Little Padres Park is a city of space blankets and houses built out of shrubs, of outdoor showers and soccer matches played in socks. The baseball stadium in downtown Tijuana, Mexico, has become the makeshift home of about 1,500 migrants who make up one of the caravans of Central American migrants heading to the U.S.-Mexico border.
Bone-weary travellers like Wilmer Ramirez.
"Hiking, hiking, hiking, hiking like ants," he says. He points to his right leg, which no longer works, speaks of his elderly father, lost somewhere on the trail. There is some measure of safety here in this stadium. But the border, once so close, seems as though it's receding.
"We're so close, but Trump doesn't want us because we're delinquents," he says. "We can't get across because, supposedly, they'll shoot us all."
Hundreds of tents have been set up by migrants stalled in Tijuana after travelling from their Central American homes north through Mexico. (Kim Brunhuber/CBC News)
He's referring to the Trump administration's recent measures to "harden" the border, including the addition of concertina wire in sections and the authorization for troops stationed there to use lethal force if necessary, as several American news outlets reported this week.
On Wednesday, U.S. Defence Secretary Jim Mattis confirmed to reporters that he had been given the additional authority but would await a request from the Department of Homeland Security before deciding how to use it.
Mattis said troops may be authorized to temporarily detain migrants but not to arrest them. They would only be permitted to detain migrants for "minutes, not even hours" while they transfer them over to border agents.
A U.S. Border Patrol agent looks through newly installed concertina wire at the San Ysidro, Calif., port of entry Friday. (Gregory Bull/Associated Press)
He said troops could help protect the border agents with shields and batons but would be unarmed.
Word of the new use-of-force guidelines was quick to reach the migrants at Little Padres Park, causing fear and panic among some.
"They'll kill us all just to stop the caravan," Ramirez said.
Many of the migrants in Tijuana were aware of U.S. President Donald Trump's hostility toward the caravan, which he called an "invasion," but were dismayed to hear that Trump's views are shared by some locals, such as Pablo Romero.
For decades, the mariachi musician has been playing his guitar for pesos on Tijuana beaches. Migrants from the south are part of life, he says, but he believes these massive caravans are bad news.
"There are lots of pickpockets who are robbing, taking advantage of being here, so they're doing more bad than good," Romero says.
Brandon Garcia supports the Tijuana mayor’s stance against the migrants, saying they’ve 'come here to create disorder and to steal.' (Kim Brunhuber/CBC News)
His sentiments were echoed by Tijuana's mayor, Juan Manuel Gastelum, who called the migrants rowdy and unclean "undesirables," and was seen wearing a red hat bearing the phrase "Make Tijuana Great Again."
Mayor doesn't speak for residents, activists say
"It's unfortunate authorities are copying the hostile language used by President Trump," says Oscar Contreras, a social scientist at El Colegio de la Frontera Norte in Tijuana.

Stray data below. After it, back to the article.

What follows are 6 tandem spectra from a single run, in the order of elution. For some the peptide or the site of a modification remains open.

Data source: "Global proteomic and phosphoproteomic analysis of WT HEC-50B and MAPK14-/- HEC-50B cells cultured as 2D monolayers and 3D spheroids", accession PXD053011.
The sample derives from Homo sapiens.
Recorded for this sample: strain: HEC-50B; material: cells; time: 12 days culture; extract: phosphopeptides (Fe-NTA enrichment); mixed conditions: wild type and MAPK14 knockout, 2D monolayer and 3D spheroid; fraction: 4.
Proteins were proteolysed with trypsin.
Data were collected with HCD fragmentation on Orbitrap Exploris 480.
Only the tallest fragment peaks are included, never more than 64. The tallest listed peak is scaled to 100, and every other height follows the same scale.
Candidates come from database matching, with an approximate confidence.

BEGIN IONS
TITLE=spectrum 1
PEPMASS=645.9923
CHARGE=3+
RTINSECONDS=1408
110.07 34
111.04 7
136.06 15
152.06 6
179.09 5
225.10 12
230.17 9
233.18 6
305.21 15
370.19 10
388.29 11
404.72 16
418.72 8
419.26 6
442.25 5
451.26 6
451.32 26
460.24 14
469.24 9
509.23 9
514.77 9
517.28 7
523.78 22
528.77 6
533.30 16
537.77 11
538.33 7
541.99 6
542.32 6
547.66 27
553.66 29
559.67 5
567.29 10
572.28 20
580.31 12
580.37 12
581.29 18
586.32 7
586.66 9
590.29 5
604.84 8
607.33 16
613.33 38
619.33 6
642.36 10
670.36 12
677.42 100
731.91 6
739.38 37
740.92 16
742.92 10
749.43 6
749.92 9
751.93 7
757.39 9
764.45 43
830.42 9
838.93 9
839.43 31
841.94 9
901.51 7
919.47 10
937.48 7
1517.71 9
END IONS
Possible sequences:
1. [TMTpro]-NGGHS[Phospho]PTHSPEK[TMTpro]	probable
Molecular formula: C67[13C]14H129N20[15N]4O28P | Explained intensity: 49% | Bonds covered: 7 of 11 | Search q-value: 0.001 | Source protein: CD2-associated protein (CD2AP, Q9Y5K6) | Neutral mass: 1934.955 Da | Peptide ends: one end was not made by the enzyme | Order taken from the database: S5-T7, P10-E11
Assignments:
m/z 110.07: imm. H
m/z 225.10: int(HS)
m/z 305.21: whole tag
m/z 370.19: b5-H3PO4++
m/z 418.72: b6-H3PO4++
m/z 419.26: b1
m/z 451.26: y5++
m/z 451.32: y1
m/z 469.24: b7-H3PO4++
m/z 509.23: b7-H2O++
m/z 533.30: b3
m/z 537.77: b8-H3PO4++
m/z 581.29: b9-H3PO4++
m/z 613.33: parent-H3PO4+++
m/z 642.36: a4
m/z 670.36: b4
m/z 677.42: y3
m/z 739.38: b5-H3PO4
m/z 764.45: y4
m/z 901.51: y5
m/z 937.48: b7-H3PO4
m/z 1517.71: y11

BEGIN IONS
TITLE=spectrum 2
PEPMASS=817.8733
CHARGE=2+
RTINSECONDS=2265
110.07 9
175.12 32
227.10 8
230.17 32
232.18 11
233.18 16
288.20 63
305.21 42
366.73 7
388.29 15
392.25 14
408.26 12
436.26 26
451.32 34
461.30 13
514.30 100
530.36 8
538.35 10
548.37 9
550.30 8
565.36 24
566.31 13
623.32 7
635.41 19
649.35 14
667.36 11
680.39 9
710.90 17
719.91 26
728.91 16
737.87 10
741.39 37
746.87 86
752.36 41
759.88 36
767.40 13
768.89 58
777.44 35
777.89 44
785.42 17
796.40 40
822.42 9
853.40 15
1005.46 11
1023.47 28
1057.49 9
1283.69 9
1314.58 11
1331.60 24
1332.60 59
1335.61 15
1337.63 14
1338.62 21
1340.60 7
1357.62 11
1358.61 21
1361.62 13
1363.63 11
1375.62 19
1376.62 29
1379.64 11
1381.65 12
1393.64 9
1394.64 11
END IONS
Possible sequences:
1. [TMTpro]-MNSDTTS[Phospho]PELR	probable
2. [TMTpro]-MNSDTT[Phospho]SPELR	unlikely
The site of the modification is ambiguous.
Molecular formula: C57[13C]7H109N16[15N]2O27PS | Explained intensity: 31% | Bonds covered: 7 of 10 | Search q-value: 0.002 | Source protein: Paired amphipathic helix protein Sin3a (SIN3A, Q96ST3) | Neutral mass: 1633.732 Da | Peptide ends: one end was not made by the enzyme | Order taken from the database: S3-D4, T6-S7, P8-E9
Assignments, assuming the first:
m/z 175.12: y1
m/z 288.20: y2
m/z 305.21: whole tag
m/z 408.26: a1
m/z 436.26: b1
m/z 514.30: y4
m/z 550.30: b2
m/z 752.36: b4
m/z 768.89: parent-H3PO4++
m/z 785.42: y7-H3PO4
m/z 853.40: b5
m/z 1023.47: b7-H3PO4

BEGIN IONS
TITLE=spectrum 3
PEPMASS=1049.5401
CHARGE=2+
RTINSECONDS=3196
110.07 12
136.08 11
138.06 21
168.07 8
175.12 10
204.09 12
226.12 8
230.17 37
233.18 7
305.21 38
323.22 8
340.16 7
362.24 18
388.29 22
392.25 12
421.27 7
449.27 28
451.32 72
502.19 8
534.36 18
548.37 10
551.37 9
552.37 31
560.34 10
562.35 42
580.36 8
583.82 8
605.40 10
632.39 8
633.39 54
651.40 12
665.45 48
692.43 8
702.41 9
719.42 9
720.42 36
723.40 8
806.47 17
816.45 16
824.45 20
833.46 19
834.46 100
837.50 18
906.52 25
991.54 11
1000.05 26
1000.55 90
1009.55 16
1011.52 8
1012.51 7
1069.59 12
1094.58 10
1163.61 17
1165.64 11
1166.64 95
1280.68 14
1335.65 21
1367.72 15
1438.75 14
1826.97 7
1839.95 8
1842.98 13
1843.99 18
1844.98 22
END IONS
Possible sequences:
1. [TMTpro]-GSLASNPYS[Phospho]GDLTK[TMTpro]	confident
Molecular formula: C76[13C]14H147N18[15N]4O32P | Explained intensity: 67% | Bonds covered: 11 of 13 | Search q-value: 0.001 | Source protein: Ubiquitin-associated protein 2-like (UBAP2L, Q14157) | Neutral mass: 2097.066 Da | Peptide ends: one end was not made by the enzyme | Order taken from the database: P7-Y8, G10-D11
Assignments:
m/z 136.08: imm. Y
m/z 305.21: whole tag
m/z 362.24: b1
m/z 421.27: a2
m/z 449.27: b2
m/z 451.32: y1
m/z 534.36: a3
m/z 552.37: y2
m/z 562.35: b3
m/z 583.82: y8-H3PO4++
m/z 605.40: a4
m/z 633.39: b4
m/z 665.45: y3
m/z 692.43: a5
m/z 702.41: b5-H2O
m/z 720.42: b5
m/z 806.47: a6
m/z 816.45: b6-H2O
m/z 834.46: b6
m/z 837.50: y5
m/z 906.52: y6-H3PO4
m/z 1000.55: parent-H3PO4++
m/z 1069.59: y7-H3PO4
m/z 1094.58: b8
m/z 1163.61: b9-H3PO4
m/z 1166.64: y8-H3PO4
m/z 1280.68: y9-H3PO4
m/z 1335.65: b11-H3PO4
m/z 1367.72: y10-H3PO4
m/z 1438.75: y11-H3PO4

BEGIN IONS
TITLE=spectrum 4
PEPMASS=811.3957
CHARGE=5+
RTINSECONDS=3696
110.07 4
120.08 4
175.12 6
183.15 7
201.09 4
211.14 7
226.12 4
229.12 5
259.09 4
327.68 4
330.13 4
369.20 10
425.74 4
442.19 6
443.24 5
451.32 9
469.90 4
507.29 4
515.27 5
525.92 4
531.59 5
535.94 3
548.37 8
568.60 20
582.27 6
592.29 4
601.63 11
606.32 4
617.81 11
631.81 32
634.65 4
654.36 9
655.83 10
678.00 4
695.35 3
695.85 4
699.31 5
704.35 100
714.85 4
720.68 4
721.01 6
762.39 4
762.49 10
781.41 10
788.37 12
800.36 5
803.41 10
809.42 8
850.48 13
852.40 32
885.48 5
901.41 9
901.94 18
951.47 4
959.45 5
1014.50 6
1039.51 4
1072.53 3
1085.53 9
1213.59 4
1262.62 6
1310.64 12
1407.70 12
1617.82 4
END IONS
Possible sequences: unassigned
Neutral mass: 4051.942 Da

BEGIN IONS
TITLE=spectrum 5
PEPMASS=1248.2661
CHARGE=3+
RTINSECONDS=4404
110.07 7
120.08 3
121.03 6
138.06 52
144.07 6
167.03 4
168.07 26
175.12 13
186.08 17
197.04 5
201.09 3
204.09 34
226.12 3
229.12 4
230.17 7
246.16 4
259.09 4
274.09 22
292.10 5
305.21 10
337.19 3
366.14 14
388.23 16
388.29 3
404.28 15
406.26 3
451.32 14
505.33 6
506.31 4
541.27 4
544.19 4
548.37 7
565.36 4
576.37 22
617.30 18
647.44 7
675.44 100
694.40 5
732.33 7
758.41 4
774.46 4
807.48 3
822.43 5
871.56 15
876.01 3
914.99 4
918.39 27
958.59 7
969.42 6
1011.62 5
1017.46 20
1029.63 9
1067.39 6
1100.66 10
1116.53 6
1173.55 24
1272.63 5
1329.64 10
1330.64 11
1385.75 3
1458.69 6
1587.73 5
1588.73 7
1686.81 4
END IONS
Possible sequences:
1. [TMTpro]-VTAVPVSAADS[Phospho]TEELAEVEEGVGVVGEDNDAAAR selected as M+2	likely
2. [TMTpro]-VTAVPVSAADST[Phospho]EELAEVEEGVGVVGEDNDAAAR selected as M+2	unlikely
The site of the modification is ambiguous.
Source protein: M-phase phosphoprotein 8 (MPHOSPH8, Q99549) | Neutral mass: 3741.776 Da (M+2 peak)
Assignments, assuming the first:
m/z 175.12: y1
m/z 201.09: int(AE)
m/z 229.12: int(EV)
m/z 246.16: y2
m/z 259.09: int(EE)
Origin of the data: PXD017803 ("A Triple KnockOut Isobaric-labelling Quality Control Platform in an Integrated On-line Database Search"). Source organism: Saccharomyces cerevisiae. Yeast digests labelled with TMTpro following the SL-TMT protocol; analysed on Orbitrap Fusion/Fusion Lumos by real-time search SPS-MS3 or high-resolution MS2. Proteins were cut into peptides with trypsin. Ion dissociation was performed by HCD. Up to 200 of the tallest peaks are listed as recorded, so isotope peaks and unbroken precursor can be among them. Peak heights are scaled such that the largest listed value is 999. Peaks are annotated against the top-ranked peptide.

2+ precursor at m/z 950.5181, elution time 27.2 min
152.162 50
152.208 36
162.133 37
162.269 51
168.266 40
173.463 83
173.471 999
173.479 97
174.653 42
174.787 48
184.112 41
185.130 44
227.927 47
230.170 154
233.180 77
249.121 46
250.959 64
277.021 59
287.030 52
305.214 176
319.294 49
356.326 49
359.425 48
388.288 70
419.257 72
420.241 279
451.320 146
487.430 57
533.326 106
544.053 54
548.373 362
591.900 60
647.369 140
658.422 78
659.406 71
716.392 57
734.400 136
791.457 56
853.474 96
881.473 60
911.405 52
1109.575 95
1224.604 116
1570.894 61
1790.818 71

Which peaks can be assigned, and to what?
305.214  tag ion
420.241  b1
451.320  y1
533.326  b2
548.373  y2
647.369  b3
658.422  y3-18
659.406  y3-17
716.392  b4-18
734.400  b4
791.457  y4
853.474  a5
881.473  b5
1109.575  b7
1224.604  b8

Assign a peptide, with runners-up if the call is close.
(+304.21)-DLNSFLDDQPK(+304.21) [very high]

Several activists have started a petition asking national authorities to investigate the mayor's comments.
"They're statements that are racist, classist, discriminatory," says Soraya Vazquez, legal co-ordinator of the advocacy group Espacio Migrante (Migrant Space).
"We can't tolerate that a mayor who has authority can make statements like that in the name of the residents of Tijuana, which don't represent the views of the Tijuana residents. We don't think like he does."
Much of the food and clothing at the migrant shelters has been donated by Tijuana residents. (Kim Brunhuber/CBC News)
But Brandon Garcia supports his mayor's stance against the caravaneros. He's convinced the migrants swamping Tijuana are crooks and thieves. Sitting in the shade of the umbrella of his cart from which he sells elotes y vasitos — a Mexican snack of corn and cheese in a cup — he says, "They've come here to create disorder and to steal, nothing more."
He points to the stone wall about 100 metres from the border fence with San Diego.
"They're up there, doing drugs against the wall," Garcia says.
But his friend Francisco Juarez shakes his head.
"They're not doing anything they're not supposed to," Juarez says. "They've come here because they have needs, that's it."
Locals hurl stones, cans at migrants
Since the first caravan's arrival earlier this month, several groups of Tijuana residents have protested and even attacked the migrants with beer cans and stones. However, the migrants have also received plenty of support. Many local residents have donated food and clothing.
Outside the stadium, a Tijuana resident ladles out coffee and frozen rice treats to migrants lined up down the street.
"I don't believe any of the news about the migrants," said the woman, who didn't give CBC News her name. "I've spent time with them. I've been to church with them. There are only a few bad apples."
Overhead, migrants strung a banner between two trees that read, "Thanks, Mexico, for your help and caring."
Still, with more caravans arriving every couple of days, Honduran migrant Nolvia Navarro is worried about a growing backlash.
"Yes, the Mexicans are right, there are troublemakers in the caravan, but many of us are mothers, so we're asking them to accept us and don't throw rocks at us," she said.
For Navarro and her two children, the baseball stadium will be a precarious home as, day by day, the U.S. border — and many Mexican hearts — grows ever harder.
But, she says, they made it all this way, and after all that suffering, "God won't abandon us now."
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